LINGUIST List 14.1879

Mon Jul 7 2003

Calls: Syntax/Uralic; Computational Ling/USA

Editor for this issue: Marie Klopfenstein <marielinguistlist.org>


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Directory

  1. katrinhiietam, Workshop: Finnic Arguments
  2. push, Distributed and Collaborative Knowledge Capture Workshop

Message 1: Workshop: Finnic Arguments

Date: Fri, 04 Jul 2003 09:54:49 +0000
From: katrinhiietam <katrinhiietamhotmail.com>
Subject: Workshop: Finnic Arguments


Workshop: Finnic Arguments

Date: 07-Jan-2004 - 09-Jan-2004
Location: Helsinki, Finland
Contact: Katrin Hiietam
Contact Email: finnic_argumentshotmail.com 

Linguistic Sub-field: Typology, Syntax, Morphology, Linguistic
Theories, General Linguistics 
Subject Language Family: Uralic
Call Deadline: 31-Aug-2003

Meeting Description:

The workshop will concentrate on verbal arguments in Finnic
languages. The main attention will be on the morphosyntactic
properties of these arguments and on operations which they participate
in. 

Workshop Finnic Arguments

As a continuation to the workshop ISSUES IN FINNIC SYNTAX (19th SCL),
the workshop FINNIC ARGUMENTS, to be held at 20th Scandinavian
Conference of Linguistics (Helsinki 7-9 January 2004), invites
abstracts on issues related to verbal arguments in Finnic and Saami
languages.

The focus of the workshop is the syntax and semantics of the core
arguments of a clause, as well as valency changing operations in which
verbal arguments participate (e.g. causativisation, impersonalisation
etc.). The workshop especially welcomes papers which present new data
and discuss the implications for any theoretical framework. The
workshop is open to papers from all frameworks, including descriptive
typology.

A few of the questions that the workshop aims to seek answers to are
listed below:

- How are grammatical relations defined in Finnic and Saami languages?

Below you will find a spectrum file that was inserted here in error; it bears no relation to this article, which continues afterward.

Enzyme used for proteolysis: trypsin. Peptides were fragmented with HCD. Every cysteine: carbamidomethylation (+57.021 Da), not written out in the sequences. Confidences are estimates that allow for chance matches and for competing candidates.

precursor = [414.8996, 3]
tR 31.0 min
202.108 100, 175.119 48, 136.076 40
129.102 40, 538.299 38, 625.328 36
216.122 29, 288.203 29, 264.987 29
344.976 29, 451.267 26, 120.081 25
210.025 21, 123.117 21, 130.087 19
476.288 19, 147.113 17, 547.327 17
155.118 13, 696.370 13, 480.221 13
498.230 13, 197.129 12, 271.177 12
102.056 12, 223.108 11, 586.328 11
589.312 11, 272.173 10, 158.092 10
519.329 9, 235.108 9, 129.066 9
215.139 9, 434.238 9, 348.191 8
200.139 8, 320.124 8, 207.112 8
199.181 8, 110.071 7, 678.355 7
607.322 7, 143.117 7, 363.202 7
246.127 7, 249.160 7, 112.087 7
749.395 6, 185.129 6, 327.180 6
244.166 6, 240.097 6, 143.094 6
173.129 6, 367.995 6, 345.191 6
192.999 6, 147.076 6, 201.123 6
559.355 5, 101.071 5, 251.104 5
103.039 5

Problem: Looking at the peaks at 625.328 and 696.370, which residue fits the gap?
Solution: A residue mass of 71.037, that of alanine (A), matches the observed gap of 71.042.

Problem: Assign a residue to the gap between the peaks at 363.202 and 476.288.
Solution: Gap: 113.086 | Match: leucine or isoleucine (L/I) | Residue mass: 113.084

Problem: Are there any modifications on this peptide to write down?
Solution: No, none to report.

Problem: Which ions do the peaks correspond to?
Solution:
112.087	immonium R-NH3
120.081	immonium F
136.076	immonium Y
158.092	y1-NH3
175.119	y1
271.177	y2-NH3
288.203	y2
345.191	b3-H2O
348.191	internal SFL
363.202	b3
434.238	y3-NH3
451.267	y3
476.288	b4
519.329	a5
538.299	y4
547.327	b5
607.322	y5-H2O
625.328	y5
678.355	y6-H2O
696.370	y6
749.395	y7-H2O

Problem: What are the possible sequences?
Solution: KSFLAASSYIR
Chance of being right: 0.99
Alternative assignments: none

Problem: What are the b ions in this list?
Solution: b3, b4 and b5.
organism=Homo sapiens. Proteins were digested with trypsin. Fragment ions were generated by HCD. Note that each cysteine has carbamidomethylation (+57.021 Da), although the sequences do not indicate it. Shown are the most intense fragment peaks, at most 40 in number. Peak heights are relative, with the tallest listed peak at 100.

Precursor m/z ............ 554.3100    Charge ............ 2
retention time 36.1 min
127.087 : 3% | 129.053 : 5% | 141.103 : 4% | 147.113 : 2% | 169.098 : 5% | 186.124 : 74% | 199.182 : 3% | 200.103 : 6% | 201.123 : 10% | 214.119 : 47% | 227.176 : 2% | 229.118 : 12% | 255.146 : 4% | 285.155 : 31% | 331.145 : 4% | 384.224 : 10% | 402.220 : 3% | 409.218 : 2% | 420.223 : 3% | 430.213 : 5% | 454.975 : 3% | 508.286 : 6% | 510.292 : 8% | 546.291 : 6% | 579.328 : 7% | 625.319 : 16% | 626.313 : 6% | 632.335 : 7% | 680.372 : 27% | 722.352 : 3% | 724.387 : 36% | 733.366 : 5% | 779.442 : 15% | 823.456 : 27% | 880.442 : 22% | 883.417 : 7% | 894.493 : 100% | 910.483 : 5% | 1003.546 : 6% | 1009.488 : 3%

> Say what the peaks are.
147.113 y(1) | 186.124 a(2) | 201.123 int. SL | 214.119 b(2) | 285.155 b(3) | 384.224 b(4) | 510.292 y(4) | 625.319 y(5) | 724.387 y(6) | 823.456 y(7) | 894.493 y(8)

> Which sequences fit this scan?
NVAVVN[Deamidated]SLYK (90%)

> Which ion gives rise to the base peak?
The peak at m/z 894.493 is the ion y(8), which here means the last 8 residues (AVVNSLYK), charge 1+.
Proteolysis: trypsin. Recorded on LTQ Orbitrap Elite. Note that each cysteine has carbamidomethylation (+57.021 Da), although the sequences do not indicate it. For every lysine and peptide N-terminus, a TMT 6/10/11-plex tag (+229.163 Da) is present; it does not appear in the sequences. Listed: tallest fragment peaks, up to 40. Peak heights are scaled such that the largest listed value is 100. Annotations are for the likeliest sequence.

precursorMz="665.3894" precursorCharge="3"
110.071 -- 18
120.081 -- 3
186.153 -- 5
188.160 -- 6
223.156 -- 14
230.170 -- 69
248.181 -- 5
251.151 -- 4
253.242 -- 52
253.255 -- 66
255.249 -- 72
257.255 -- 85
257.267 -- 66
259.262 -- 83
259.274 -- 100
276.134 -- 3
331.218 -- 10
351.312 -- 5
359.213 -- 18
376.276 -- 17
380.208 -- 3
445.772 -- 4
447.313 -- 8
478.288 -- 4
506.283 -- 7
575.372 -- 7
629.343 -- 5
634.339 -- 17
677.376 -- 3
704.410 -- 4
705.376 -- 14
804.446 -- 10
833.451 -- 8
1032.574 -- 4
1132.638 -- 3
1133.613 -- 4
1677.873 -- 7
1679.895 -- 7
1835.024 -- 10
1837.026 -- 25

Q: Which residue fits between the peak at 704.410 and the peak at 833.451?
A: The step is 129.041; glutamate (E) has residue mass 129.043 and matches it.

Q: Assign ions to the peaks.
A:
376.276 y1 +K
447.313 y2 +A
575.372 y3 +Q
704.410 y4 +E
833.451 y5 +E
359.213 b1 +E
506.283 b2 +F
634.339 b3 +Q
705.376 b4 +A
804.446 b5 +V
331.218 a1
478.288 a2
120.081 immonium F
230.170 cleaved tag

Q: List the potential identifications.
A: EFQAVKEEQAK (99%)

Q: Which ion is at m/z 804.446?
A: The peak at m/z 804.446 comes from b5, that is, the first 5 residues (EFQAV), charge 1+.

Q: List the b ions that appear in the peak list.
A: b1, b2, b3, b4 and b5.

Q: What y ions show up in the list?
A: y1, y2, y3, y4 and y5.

Are GRs a construction-specific phenomena rather than definable within
a language or a language family?
- What kind of valency changing operations do core arguments
participate in? Do these constructions possess any particular areal
characteristics?
- When the core arguments undergo a valency changing operation, does
their grammatical status change?
- What is the best way to characterise impersonal constructions, along
with their morphosyntax and semantics?

Abstracts should be no longer than one A4 page. A separate page may be
used for data, tables, figures and references. Abstracts should be
sent as attachments to the workshop email address either in Word or
rtf format.

Please include name, affiliation and email address at the top of the
page.

Abstracts and any informal enquiries should be sent to: 
finnic_argumentshotmail.com

Deadline for submissions: 31 August 2003

Notification of acceptance: 25 September 2003

Workshop organisers: 
Katrin Hiietam, (formerly University of Manchester)
(katrinhiietamhotmail.com)
Elsi Kaiser, University of Pennsylvania (ekaiserbabel.ling.upenn.edu)
Satu Manninen, University of Lund (satu.manninenenglund.lu.se)
Diane Nelson, University of Leeds (d.c.nelsonleeds.ac.uk)
Virve-Anneli Vihman, University of Edinburgh (virveling.ed.ac.uk)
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Message 2: Distributed and Collaborative Knowledge Capture Workshop

Date: Fri, 04 Jul 2003 16:12:04 +0000
From: push <pushmit.edu>
Subject: Distributed and Collaborative Knowledge Capture Workshop


Distributed and Collaborative Knowledge Capture Workshop 
Short Title: DC-KCAP

Date: 26-Oct-2003 - 26-Oct-2003
Location: Sanibel, Florida, United States of America